Pietermaritzburg—my experience in my city

2018-08-06 17:30
A car guard in the city helping direct a vehicle.

A car guard in the city helping direct a vehicle. (Nhlanhla Nkosi)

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Parking your car in some parts of Pietermaritzburg is becoming a task for the brave-hearted as motorists have to negotiate a new trend amongst some car guards who intimidate and threaten motorists who don’t have a rand to spare.

Last Friday night, I had just parked outside Scottsville Mall along Alan Paton Avenue when a relatively young car guard knocked on my window and instructed me to roll my window down.

He asked that I pay him his tip for watching my car upfront, before I even go into the mall because “most motorists have a tendency of sneaking off without paying”.

“I also don’t want anything less than R2,” he said.

I didn’t know what to say. He wasn’t rude or aggressive. I told him I did not have any cash on me and said I would see him when I return.

His response: “Okay, but just know you’re going into the mall at your own risk. You might come back and find your tyres slashed.” I drove off.

Another local resident, Nolu­thando Mbata, said she has been sworn at on numerous occasions.

“They help you to park even if you don’t need any assistance and when you drive off without paying they become aggressive and start swearing.

“This has happened to me on many occasions and it’s not just the guys in the city centre, even the decent looking car guards at Hayfields,” said Mbata.

A Chase Valley woman, who asked not to be named, said two weeks ago she was parked outside St Anne’s Hospital and gave the car guard R1 as that was the only money she had on her at that moment.

“He asked me what he was supposed to do with R1.”

She said on a previous occasion she felt guilty about not tipping the car guard and decided to give him the only 50c coin she had.

“He threw it back in my face,” she said.

The women said car guards were slowly becoming “entitled” and seemed to have forgotten that some people rarely carry cash.


A car guard says

Wiseman Msane, a car guard stationed along Alan Paton Avenue, said it is very unfortunate that they are being painted with one brush because of the attitudes of some of his colleagues.

Msane said he has also endured many insults from motorists.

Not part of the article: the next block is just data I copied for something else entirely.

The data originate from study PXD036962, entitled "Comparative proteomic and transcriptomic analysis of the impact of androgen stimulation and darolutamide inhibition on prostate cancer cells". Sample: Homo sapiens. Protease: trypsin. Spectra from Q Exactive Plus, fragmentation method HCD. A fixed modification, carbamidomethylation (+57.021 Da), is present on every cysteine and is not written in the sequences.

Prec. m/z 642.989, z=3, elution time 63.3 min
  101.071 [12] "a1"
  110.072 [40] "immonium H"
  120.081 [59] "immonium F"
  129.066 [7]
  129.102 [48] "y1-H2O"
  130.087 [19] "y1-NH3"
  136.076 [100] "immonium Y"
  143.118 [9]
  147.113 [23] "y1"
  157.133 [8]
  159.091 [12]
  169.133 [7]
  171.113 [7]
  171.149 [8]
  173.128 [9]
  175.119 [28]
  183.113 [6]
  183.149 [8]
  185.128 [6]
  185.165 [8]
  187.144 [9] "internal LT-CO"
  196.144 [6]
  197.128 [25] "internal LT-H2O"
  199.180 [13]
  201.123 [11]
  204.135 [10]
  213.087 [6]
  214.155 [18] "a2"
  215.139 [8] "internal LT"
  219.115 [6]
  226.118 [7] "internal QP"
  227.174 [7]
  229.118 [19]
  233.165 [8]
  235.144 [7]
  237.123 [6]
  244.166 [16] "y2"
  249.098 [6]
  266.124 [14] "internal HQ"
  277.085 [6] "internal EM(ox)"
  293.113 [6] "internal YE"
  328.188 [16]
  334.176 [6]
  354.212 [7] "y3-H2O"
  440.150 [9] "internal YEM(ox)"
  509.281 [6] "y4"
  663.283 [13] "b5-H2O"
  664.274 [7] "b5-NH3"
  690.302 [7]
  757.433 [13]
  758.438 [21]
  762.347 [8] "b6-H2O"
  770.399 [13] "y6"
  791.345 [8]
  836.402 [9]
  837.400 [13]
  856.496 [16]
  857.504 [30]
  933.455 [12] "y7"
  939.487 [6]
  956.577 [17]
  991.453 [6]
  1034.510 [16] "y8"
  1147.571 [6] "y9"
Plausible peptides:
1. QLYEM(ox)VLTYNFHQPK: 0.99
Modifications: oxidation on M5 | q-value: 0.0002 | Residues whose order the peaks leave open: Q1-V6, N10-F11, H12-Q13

“Some motorists are racist and are inconsiderate. I don’t mind being tipped anything from R1 upwards, but some motorists give us as little as 20c. What can you do with 20c?” he asked.

Msane said he believes that the job he does is important and very necessary. “Whenever a person parks their car here I have to monitor which shop they go into in case something happens to their car. If someone else smashes into their car or scratches it I have to run and get the owner quickly and people still don’t appreciate our presence.

“The rude people are those who just get into their cars and drive off. I really do appreciate it when someone tells me that they have no cash on them and thank me for watching over their car instead of just driving off — that’s just rude,” he said.

Msane admitted that some of his colleagues are aggressive and feel entitled as they are desperate to feed their drug addiction.

“I guess every job comes with its ups and downs. Sometimes I don’t get anything and sometimes people tip me with R30, not everyone is the same,” he said.


The City Says

Msunduzi Municipality spokesperson Thobeka Mafumbatha said that car guards working without a Private Security Industry Regulatory Authority (Prisa) qualification are breaking the law according to the Prisa Act.

“A distinction is generally made between formal and informal car guards. Formal car guards are co-ordinated by agencies working on behalf of shopping centres, and provide their services at shopping centre parking lots. Informal car guards operate mainly in the city centre, where they guard cars parked on the streets. It should be noted that in terms of the National Road Traffic Act 2000 and the Business Act 1991 (Act 71 of 1991), informal car guarding is an illegal but tolerated activity, provided it complies with the Prisa Act,” she said.

Mafumbatha said that at the moment the municipality did not have any designated person tasked with dealing with the registration and monitoring of car guards. However, the Msunduzi Public Safety (Traffic and Security) division, with its limited legal force, manages the car guards by enforcing the municipality’s Public Open Space Nuisance By-Laws.

She added that Msunduzi’s officers deal with complaints and reports pertaining to illegal car guards and encouraged the public to report such matters to this number: 0800 033 911.


Our readers say

Commenting on The Witness Facebook page, Denesh Govender said car guards were “usually always grateful”.

“Maybe its because we always treat them with respect and give them a proper tip. These people stand and guard your car in blazing heat, pouring rain and freezing cold temperatures. The least one can do is give them a respectable tip, I would never dare give a person rendering a service anything less than R8, the price of a loaf of bread. It is an insult,” said Govender.

Aleck de Beer said car guards were hard working individuals come rain or shine and they have become a necessity.

Read more on:    pietermaritzburg  |  parking fees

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